Alton Evening Telegraph from Alton, Illinois on August 20, 1963 · Page 2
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August 20, 1963

Alton Evening Telegraph from Alton, Illinois · Page 2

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Alton, Illinois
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Tuesday, August 20, 1963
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Page 2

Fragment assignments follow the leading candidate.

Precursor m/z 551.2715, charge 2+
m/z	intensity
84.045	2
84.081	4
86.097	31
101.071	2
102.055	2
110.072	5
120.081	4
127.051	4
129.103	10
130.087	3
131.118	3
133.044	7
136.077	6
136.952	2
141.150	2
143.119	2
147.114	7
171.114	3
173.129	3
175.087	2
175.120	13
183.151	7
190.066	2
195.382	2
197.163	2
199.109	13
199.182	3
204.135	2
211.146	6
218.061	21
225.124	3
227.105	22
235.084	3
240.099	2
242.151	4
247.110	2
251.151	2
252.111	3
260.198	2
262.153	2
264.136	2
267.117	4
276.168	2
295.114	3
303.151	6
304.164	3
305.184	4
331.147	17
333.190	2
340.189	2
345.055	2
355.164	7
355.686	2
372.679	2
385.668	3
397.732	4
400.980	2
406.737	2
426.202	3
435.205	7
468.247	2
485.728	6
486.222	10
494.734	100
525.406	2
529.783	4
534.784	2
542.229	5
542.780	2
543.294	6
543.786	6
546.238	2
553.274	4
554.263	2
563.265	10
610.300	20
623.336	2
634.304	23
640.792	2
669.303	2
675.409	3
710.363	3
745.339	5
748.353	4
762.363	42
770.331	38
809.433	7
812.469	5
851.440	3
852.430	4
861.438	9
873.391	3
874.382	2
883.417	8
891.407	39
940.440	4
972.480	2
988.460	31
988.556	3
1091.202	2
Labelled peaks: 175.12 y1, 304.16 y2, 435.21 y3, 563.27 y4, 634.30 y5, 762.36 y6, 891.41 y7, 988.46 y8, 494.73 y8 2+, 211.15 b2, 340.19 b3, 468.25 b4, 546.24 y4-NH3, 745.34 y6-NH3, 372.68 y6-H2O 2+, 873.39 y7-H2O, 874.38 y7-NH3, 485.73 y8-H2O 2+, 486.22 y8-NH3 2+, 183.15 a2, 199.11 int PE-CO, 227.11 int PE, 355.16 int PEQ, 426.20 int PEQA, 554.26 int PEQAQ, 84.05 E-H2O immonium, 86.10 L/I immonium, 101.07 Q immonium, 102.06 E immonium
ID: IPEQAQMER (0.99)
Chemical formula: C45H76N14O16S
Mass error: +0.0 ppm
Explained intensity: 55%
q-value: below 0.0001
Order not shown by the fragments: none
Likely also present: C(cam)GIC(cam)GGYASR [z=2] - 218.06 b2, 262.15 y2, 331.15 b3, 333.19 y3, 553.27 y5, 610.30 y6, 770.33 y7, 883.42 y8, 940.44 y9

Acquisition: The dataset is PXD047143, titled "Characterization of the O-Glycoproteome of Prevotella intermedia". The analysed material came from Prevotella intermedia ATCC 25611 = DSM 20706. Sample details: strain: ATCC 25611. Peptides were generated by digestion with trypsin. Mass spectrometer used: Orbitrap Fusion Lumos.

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tWd AtTOfo EVENING TUESBAY, AUGUST 20,1903 Until W*drt«day W«wr*« nmiiniriiti FAIR AND MILD 7 Scattered showers will occur Tuesday' "iiiglit over parts of the northern Plains, the Gulf coast states and the southern Plateau with occasional rain in portions of extreme northern New Eng- Council Meets Wednesday To Study City's Audit land. It \vill be cooler along the northern border slates while warm and humid air will continue to dominate the south Atlantic and Gulf coast states. (AP Wire- photo Map) WeatherForecast Resurfacing Jobs Now Seem Assured j Boats Shell Industry In Cuba MIAMI, Fla. (AP)—Shelling o an industrial plant on the north coast of Cuba was reported today by the Cuban radio. It was the third report of major hostile ac tion against the Fidel Castro government since Friday. The broadcast heard here saic two boats Monday morning shelled a metal processing plan in Knar Del Rio Province. The plant is 100 miles southwest of Havana. The report said the shelling damaged tanks and pipes used to carry oil and sulphuric acid. "We make the United States government directly responsible for this cowardly attack," the broadcast said in quoting a gov ernment communique. "This is the third pirate attack against our country in the last 72 hours," Havana Radio said quot ing the government's note, "which proves once more that the beginning of a new plan of aggressions against Cuba is under way, as announced by the American press." The broadcast, monitored in Miami, said the two boats approached the coast line from the flag ship out at sea through an access channel and opened fire on the installations with machine guns and bazookas. Several oil and sulphuric acid tanks and pipes were perforated, the radio said. When militiamen stationed at the plant repelled the attack, the boats fled under cover of heavy machine gun fire from the flag ship, the broadcast said. Family of 10 Flee Burning Trailer LEBANON, 111. (AP) — A family of 10 lost all their personal belongings but escaped without injury Monday when fire destroyed their house trailer. They are Henry Smith, 32, his wife, 28, and their seven children whose ages range from two weeks to nine years. The trailer was valued at $4,000. Smith, an airman at nearby Scott Air Force Base, said flames erupted from beneath a bed where an oil pipe from outside entered the trailer. The blaze melted the metal walls of the trailer. The Smiths carried the younger children out and the others ran out. A special meeting of Alton city council has been called for 7:30 p.m. Wednesday for presentation of a report by C. J. Schlosser, the city's auditing adviser, on the annual city audit. The special meeting, called by Mayor Day Monday afternoon, is to give the council members an opportunity to hear the auditor's findings and also a number of recommendations he will offer. The meeting, said Day, will provide time for questions of the aldermen to be answered, and for discussion of the recommendations. The call for the special meeting was served on the aldermen Monday afternoon and evening by Deputy City Clerk Mike J. Waide who made a tour of the council member's homes. Waide said he was able to get in touch with 12 aldermen, and would serve a 13th today to complete his task. A 14th alderman, James M. Bailey, is apparently away on a vacation. Completion of the planned Central Avenue paving and the E. Broadway resurfacing projects this construction season now appears assured, it was -said today by Public Works Director Paul S. Leitt. It remains in doubt, however, whether two other motor fuel lax projects, the North Rodgers widening, nnd possibly the 12th Street resurfacing can be carried out before next year. Plans for the four projects are in hands of the Division of Highways for approval, but until now clearance has been held up pending certification ot Alton's schedule of prevailing wage rates. Today, said Lenz, a communication was received from the Illinois secretary of state showing the city council's resolution setting forth the prevailing scale of wages for public works is now on file in his office at Springfield. Clears Way Tilts clears the way for final j action on Alton projects by the slate highway department. Lenz expressed hope that approving orders by the Division of Highways may be forthcoming before the end of this week. The public works director already has authority to call bids as soon as the project plans get state approval. Lenz said today that with early letting of contracts the Central Avenue repavement between E. 4th and E. Broadway and al- Alton and vicinity — Fair and not much temperature change tonight. Low around 60. Partly cloudy and warmer Wednesday. High Wednesday 83 to 90. Halloween Parade Gets State's OK The state Department of Public Works lias approved use of state highway extensions in Al-| so (he E. Broadway blacktop re- ton for the annual Alton Hallo-j surfacing from Pearl to Soring Illinois Flier Killed in French Crash VANNES, France (AP) - The Marine Corps has announced that a flier from Genoa, 111., was killed Sunday in the crash of a carrier- based fighter plane in France. A spokesman at the Marine Air Corps Station S.C., identified the in Beaufort, victim Monday night as Capt. Wilbur E. Skinner, son of Mr. and Mrs. Wilbur Skinner of Genoa. The spokesman said Skinner vas taking part in Operation Rip Tide 4 with Marine Attack Squadron 324 when his plane went down tallowing a launching from the aircraft carrier, Independence. Marine officials said an investi- ;ation is being conducted to determine the cause of the crash. Skinner was flying an A4B Sky- lawk and was . temporarily assigned from his station at Beaufort. He also is survived by his widow, Mrs. Joan M. Skinner, and four children, of Laurel Bay, S.C. Skull Fractured James Brown, 6, son of Mr. and Mrs.' Henry Brown of Piasa Chautauqua, suffered a skull fracture in a fall Sunday evening. The boy fell five or six feet on some steps at a clubhouse in Jersey County. He is a patient at St. Joseph's Hospital. ween procession, Oct. 31. The approving notice came today to City Clerk Paul A. Price from W. R. Berry, engineer of traffic for the Division of Highways. The parade plans call for use of Broadway and a loop through the west end business district, this involving Routes 67 and 140. Berry's letter cited that the parade permit is subject to five regulations being complied with: These are no parking on streets used for traffic detours; lights on any necessary barricades; service of a policeman as flag- man at each end of closed sections of state routes; removal of any debris left on the pavements after the procession; and occasional "breaks" in the parade at nighway intersections. Contractor To Succeed Kefauver NASHVILLE, Tenn. (AP) Democratic Gov. Frank Clement named Herbert S. Walters, wealthy East Tennessee contractor, today to succeed the late Sen. Estes Kefauver. Walters, 71, Democratic national committeeman, will hold office ntil a successor is named in the ov. 3, 1964, election to serve the emaining two years of Kefauv- r's term. Kefauver died of a heart attack ug. 10. Walters, a figure in state Demo- ratic politics for more than 20 ears, is more conservative than as Kefauver. Walters is not expected to run or the office in next year's elec- on, leaving the way clear for ''lenient to make the race if he liooses. Clement interrupted his attend- nce at the Southern Governor's Conference in White Sulphur prings, W.Va., to return here Demonstrators Jailed In Placruemine, La. drove back some Negroes. Police arrested PLAQUEMINE, La. (AP) —, State troopers, armed with tear gas, today stood watch over the streets of his Louisiana towfi where blistering tear gas volleys 400 chanting 17 marching demonstrators Monday night. Then, they hauled all but one in a school bus to jail in nearby Donaldsonville. A local doctor was released on $300 bond. Officers said the group—which included James Farmer, national director of the Congress of Racial Equality — would have overburdened the crowded jail in Plaquemine where Negro leaders are pushing a voter registration drive. Three tear gas forays broke the Negroes' march (o the City Hall of this Mississippi River town of 8,000—some 20 miles southwest of the capital at Baton Rouge. Police Cliief Dennis Songy said he ordered officers to fire after the marchers broke their agree rnent net to sing. One bomb burst near » snwll Negro boy, toppling him. He staggered away. Police did not wear gas masks The fumes sent tears streaming down their faces. (Jordan G^rey, CORE national program director, said he would demand release of the prisoners He scheduled a meeting today in the Plymouth Rock Baptis Church, where demonstrators began their march after listening to Farmer speak. Officers said the 16 will b brought back here Thursday for a city court hearing. They, and Dr Bertrand Tyson, out on bond, are charged with inciting a riot anc disturbing the peace. Also jailed were Ronnie Moore CORE state field secretary; an Rev. J.W. Davis, at whose churc the rally was held. Farmer, who arrived Monday to map strategy for voter regis tration drives in parishes (coun ties) surrounding the capita' called for economic boycotts Mon day night. He charged Plaquemine city of ficials with gerrymandering th city to deprive Negroes of the! vote. DIAL HO 5-4271 Convenient Shopping Plow Shipping or the announcement. He plans o return to the meeting later to- ay. Israel Seeks To Air Charges Against Syria JERUSALEM (AP)-The Israeli government announced today t has decided to seek an immediate meeting of the U.N. Security :ouncil to discuss what it called Syrian aggression. The government had charged ast week thnt Syria was building up its military forces along its x>rder with Israel. The decision to call for the Security Council session was taken n a two-hour cabinet meeting. The cabinet mpl ;ifler an announcement by an Israeli army spokesman that two IB-year-old Israeli workers were killed by Sy> rian soldiers who crossed into Israeli territory north of the Sea of Galilee Monday night. should be completed before cold weather would force a halt. He was less optimistic about the North Rodgers and 12th Street projects because both include use of concrete and will involve considerable preliminary work before they are ready for the concrete phases. However, he expressed hope that the 12th street project also can be done this season. Agreements Needed Lenz pointed out that completion of agreements between contractors and union organizations may be needed for the pending city projects to proceed. Projects on which concrete is called for would be affected by need of cement finishers. He was hopeful new wage contracts or interim agreements would eliminate this possibility of delay by time the city projects are ready to proceed. Estranged Wife Chief Heir to * Sidley Estate YORKVILLE, 111. (AP) - June Anderson Sidley, estranged wife of the late Horlick malted milk heir, William Horlick Sidley, has been named to receive the bulk of his estate. Siciley's will was filed Monday with the Kendall County .Circuit Court. The probate petition valued the estate at "",750,000. Sidley died Aug. -13 at the age of 50 from an apparent overdose of sleeping pills. A divorce petition filed earlier this year by Mrs. Sidley said he owned securities worth $1 million, that his 1,000-acre Cedar Valley . Farms near Sandwich, III., is worth $600,000 and that he owned real estate in Racine, Wis., worth $400,000. The petition was pending at the time of his death. Mrs. Sidley, 45, charged her husband in the divorce petition with drunkenness and desertion and being under "the wiles and designs of Elaine Mauterer." The terms of property settle, ment reached last April have nol been disclosed. Mrs. Mauterer, 43, was Sidley's secretary. Police said he collapsed in her Chicago apartment last Tuesday and that an empty bottle which was believed to have contained some 30 sleeping pills was discovered nearby. Police reported Mrs. Mauterei as saying she was wakened by the sound of Sidley gasping foi breath. She summoned help anc Southern Governors Unified By DON MCKEE WHITE SULPHUR SPRINGS. W. Va. (API—Southern governors adopted today a unanimity rule which forestalled a possible fighl over anti-civil rights proposals. Gov. George C. Wallace of Alabama, in a surprise act, not only agreed to the rule change but also seconded the move at the Southern Governors Conference. Eleven governors voted for the change, which means that any resolution will need a unanimous vote for adoption. Wallace's anti-civil rights reso lulions had threatened to divide thr conference. The rule change was recommended by Gov. Donald Russell of South Carolina. Committees Gov. Orval E. Faubus of Arkansas, chairman, appointed four moderates and one segregationist, Gov. Ross Barnett of Mississippi, to the resolutions committee. Others named were Govs. Elbert N. Carvel of Delaware, chairman; Carl Sanders of Georgia; John B. Connally of Texas, and Terry Sanford of North Caro lina. Wallace explained he favored the unanimity rule because it gives him veto power over any resolutions he does not like. He did not elaborate,. The rules change followed a marching demonstration Monday by some 100 Negroes and several white persons to the gate of the Greenbrier Hotel where the governors were in session. They carried signs denouncing Wallace and Barnett. Practicing "They're just practicing up for Washington," quipped Wallace, referring to the scheduled Aug. 28 civil rights march on-the capital. The demonstrators were met at the gate by Gov. W. W. Barron of West Virginia. He agreed to meet with spokesmen for the ;roup and the marchers dispersed. After an hour-long session in his lotel suite, Barron said agree- mc-nt had been reached on some aieas of discussion and another •meting would be held Wallace planned to offer resolu- condemning the Aug. 28 march, use of federal troops or National Guardsmen by the President to handle racial troubles, and the public accommodations section of President Kennedy's civil rights bill. The resolutions will go to a committee to be appointed by the conference chairman, Gov. Orval Faubus of Arkansas, who told the opening session: "If we engage in dfbate over controversial issues, we can cause division and possibly destroy the basic usefulness and purpose of the conference." Agreement Gov. Henry Bellmon of Oklahoma, the only Republican in the 17 state conference, agreed with Faubus, saying the resolutions "could very well halt any progress we might make." Mississippi's Barnett said, "I think we ought to debate these matters. I believe in fighting it out." he died en route to a hospital. Mrs. Mauterer was not named in the will, executed in 1957 with a 1958 cocidil naming Northern Trust Co. as coexecutor and co trustee. It bequeathed to Mrs, Sidley all personal property and tangi ble assets except livestock anc equipment of Cedar Valley Farms. These were left in one o two trusts for Mr?. Sidley anc the couple's 7-year-old daughter, Maureen. The will named Mrs. Sidley as the recipient of a trust established by Sidley's mother, the late Mrs. Mabelle Horlick Sidley. Its value was not disclosed. MEETS WHITE HOUSE PUP CHICAGO—Butterfly took a Hking to Karen House immediately. This affectionate scene took place at Chicago's O'Hare Airport where Karen went to meet the plane bringing her the famous White House puppy. The ten-year-old freckled youngster from Westchester, a Chicago suburb, was one of two lucky children to receive puppies from the White House after some 5,000 requests had been received. (AP Wlrcphoto) Khrushchev Visiting Tito For Stay of Two Weeks The resolutions committee will make its report Wednesday, the final day of the meeting. Barnett suggested Monday that the nation's Negro population be divided by the states. HP told newsmen the Department of Labor should relocate Negroes to give each state 10 per cenl of the Negro population. This would mean that Mississippi, with 42 per cent Negro population, would lose 687,000 persons, Barnett said. Jail Smokestack Repairs Started Emergency repairs on a 60- foot smokestack above a boiler room at Madison County Jail was started today. The boiler room provides heat for the jail property and Madison County Courthouse. The repairs were authorized when a seven-foot crack and a bulge developed in top of the stack. By GEOHGE SYVEKTSBN Associated Press Staff Writer BELGRADE, Yugoslavia (AP) —Soviet Pr e m i e r Khrushchev flew into Belgrade today and rushed into the outstretched arms of Yugoslav President Tito. Wives of the two leaders stood by as Khrushchev ran five or six steps from his plane and flung himself into Tito's arms. Khrushchev and Tito greeted one another like long lost brothers with a cordial bear hug and kisses on the cheeks. There was no sign of the past animosities that had frequently scarred relations between them since Khrushchev's last visit here in 1956. Praise In his welcoming speech, Tito hailed Khrushchev's role in achieveing a limited nuclear test ban agreement with the United Sstates and Britain. "We hail your efforts for calming the world situation to make it impossible for world reactionary forces which desire to throw the world into a new catastrophe," Tito ,said. Khrushchev, in reply, thanked Tito for inviting him to Yugoslavia and said he was looking forward to continuing talks begun during Tito's visit to Moscow last December. In an open affront to the Red Chinese, Khrushchev again paid tribute to Yugoslavia as a socialist country. The Chinese denounce Tito as a deviationist and agent of imperialism who has sabotaged socialism in Yugoslavia. The Red Chinese snubbed Khrushchev by sending a second secretary to the airport instead of a top embassy official. They merely said the Chinese charge d'af- faires, who is in Belgrade, was unable to come. The two-weeks schedule for Khrushchev's visit leaves ample time for the leaders to explore the growing reconciliation between their brands of communism and its effect on Khrushchev's relations with Red China and Tito's with the West. The visit is certain to provoke new Communist Chinese outbursts against the Soviet premier. Coverage The official Yugoslav news agency, Tanjug, emphasized that Khrushchev's visit, his third to Yugoslavia since 1955, follows those by the presidents of Finland, Mexico, the United Arab Republic and Indonesia; U.N. Secretary-General U Thant; U.S. Secretary of State Dean Rusk, and a host of other dignitaries. The low-key propaganda had this apparent theme: Khrushchev is just one of Yugoslavia's many friends and his visit does, not mean Yugoslavia is returning to the Communist bloc at the expense of its contacts with the West. But Tito is expected to sample the economic plums Khrushchev has dangled since the latest round of their reconciliation efforts resumed last year. The Yugoslav leader has scrupulously avoided close economic ties with the Soviet bloc while at the same time desiring good relations with Moscow. But his maneuverability is being reduced gradually by jaundiced aid views being' expressed in Washington and by the growing cxclusivenes'- of European Common Market countries. Economic Movo Observers believe Tito is most interested in an associate membership in the Council for Mutual Economic Assistance — COME- CON—, Soviet-Bloc counterpart of the Common Marke'- Participation in COMECON's new international bank would facilitate Yugoslav spending of a large backlog -,f sofl currency credits in neighboring Communist countries for the coal, iron ore and oilier raw mater.als essential to her. The Soviets, however, have made it plain that the asking price for closer economic ties is modification of Belgrade's cherished independent line in domestic and international affairs. Khrushchev's scheduled visit Thursday to earthquake-ravaged Skopje, was preceded by announcement Monday of a Soviet gift of a factory to build prefab Heated houses for Skopje. The gift, observers said, is an obvious attempt to counter the West's quick dispatch of aid to the city, including a field hospital flown in by the U.S. Air Force and U.S. gift of $50 million. Tito has scheduled a 1,500-mile tinerary for Khrushchev, with eisurely stops for yachting, hunt- ng, banquets and sightseeing. Secretary Accused of TakingFuiid Property Owners Protest All-Day Parking on 5th St. Property owners on E. 5th Street in the area about Henry and Ridge Streets in Alton are provoked at loss of parking space to all - day parkers, a petition indicated today. A petition to the city council, with 19 signatures, asking it to "do something about the all-day parking", was filed today at the office of the city clerk. The petitioners specifically complain of office workers, professional people, and others who "park all day long from 7 a.m. to 5:30 p.m. so that we have no place to park our cars." The city councils in the past FAST DELIVERY ON BOWLING SHIRTS AND BLOUSES including embroidery and lettering work. Latest Styles and Colors in Woll Known Brands LEADER'S DIPT, STORE 719 E. Broadway Hartmann's Annual Summer CLEARANCE NOW IN PROGRESS Savings in All Departments HflRTmflDDS GIFTS AND jEWgUY SEVENTEEN EAST FERSUSQN DOWNTOWN WQQP RIVER have responded to many such petitions by Imposing 4-hour or otherwise limited parking restrictions in residential areas. SAVE WITH THRIFTY S. D. P. UTO INSURANCE Through the Safe Driver Plan, your rate is based on your own driving record. Why pay for the careless and reckless driver? For a better deal with thrifty S.D.P, auto insurance, call your Millers' Mutual,man today! No Membership Fee % Jerry Qowld Office HO 5-6051 After 0 p.m. HO 3-9(526 MILLERS' MUTUAL , C* IWMNOIf ,N»URANCI? IVIWIfl ST. LOUIS (AP)—The City o Macon, Mo., expressed .surprise after an attractive private secre taiy at the town's only bank was charged Monday with embezzling $112,000. Mrs. Crayton Kirks, 29, of Ma con, was named in the complain filed by the FBI in St. Louis. Mrs. Kirks, a petite blonde who lad worked at the Macon-Atlanta State Bank for 10 years, was re portedly in a hospital in the Kan sas City area. She was reported undergoing treatment for a nerv ous breakdown as a result of the investigation, She was not in St Louis to answer the charge. Mrs. Kirks was popular among her co-workers and was presiden of a Missouri social sorority. > Mrs. Kirks' husband runs a service station in Macon. He was not available for comment. The Kirks own a home in Ma con valued at $23,000 and report edly have a summer home in the Ozark Mountains in Missouri They also own a yacht. They have no children. The apparent shortage was dis closed Friday by bank officials R. B. Mackey, state bank com missioner said the reported short age was about $178,000, Man Killed When Auto Hits Porch CISNE, HI. (AP) - One ma; was killed and a husband am wife were injured today whei their car missed a curve and hi a concrete porch. Dead is George Reed, 75, o Gary, Ind. Mr. and Mrs. Eli Meachum o Gary, Ind., are in serious condi tion at Fairfield Memorial Hospl tal, Wayne County Coroner Rob ert McNeill said. McNeill said two children o the Meachums had no apparen injuries. NewTire§ ForDozer Sought Emergency notion was taken oday by the city purchasing department to obtain new tires fbr 'HJ snrUtallon division's bulldozer 6 that covered disposal of Alton garbage can proceed without un- lue interruption. Public Works blredor Paul ,enz .said today that the equipment used for covering garbage vns put out of action when one if its giant-sized tires blew out. City Comptroller H. B. Ramey md called for bids from dealers /esterday on new tires for the nilidozer. The bids were to have )ecn submitted Aug. 30. Today, ie canceled the bid call, nnd asked Instead for Immediate quotations from dealers with quickest possible delivery 'assur- . Rnmey expressed hope that a emporary repair might restore he city equipment to light usage Mil new tires can be had but snid a durable repair to the >lown tire appears impossible. Refuse collection was resumed today after being drowned out by.rain, Monday. Public Works Director Lenz said that pick-up crews will work lext Saturday to make up for yesterday's loss of time. MFT Allocations For This Area Total $57,566 SPRINGFIELD, Til. — A total of $57,566 has been allotted to Madison, Mncoupin, Calhoun, Greene and Jersey counties as their share' of the Motor Fuel Tax paid into the State Treasury during July. Allotments by county are: Madison, $16,430; Macoupin, $19,169; Calhoun, $4,370; Greene, $10,862; and Jersey, $6,735. The money is distributed to townships and road districts in the respective counties. Gets 6 Months For Stealing Movie Camera CHICAGO (AP) - James Mercer, 42, of Chicago, has been sentenced to six months in jail for stealing a movie camera from George Lussow, an NBC cameraman. Lussow, 47, of Chicago, was beaten unconscious while taking pictures of a relief food line. May 14, during the period when welfare funds were cut off by the Illinois Legislature. Theodore Hubbard, 20, of Chicago, drew a one-year sentence June 11 lor assaulting Lussow at the food distribution center. He told police he hit LUPKOW because lie didn't want Lussow to take his picture standing in a relief line, Mercer took the camera while Lussow was unconscious and said lie sold it to an unidentified man for $10. WE HAVE LEWS "Mark I" Continentals 680 E. Broadway Alton MORE SUMMER CLEARANCE MENS SWIM TRUNKS & BERMUDAS—sale priced to clear. Swim- wear at $1.09; Bermudas at $2.04. Also, short sleeve shirts at OOc— 3rd & Plasa, LADIES & GIRLS SPORTSWEAR —sale of ladles res. 2,08 shorts and shirts at $1.88 or any 3 garments for $3,50. Girls shorts and shirts on sale for any 3 for si- Phone 462.0751. DRESSES, LADIES—drastic and ridiculously reduced $3 to $7, Including some "Stacy Ames". Summer daytime dresses on special for 2 for $8. .good outside now and around tbe,hpase all winter. Landmark Store, BOYS' SCHOOL SHIRTS - Campus brand In short sleeve res. 1,88 on »ale at 2 for 13 (Includes some 2.08). Bright stripes and solid color Campus tee shirts, special 880. Buy now, 301 Plasn, Alton. HUH' i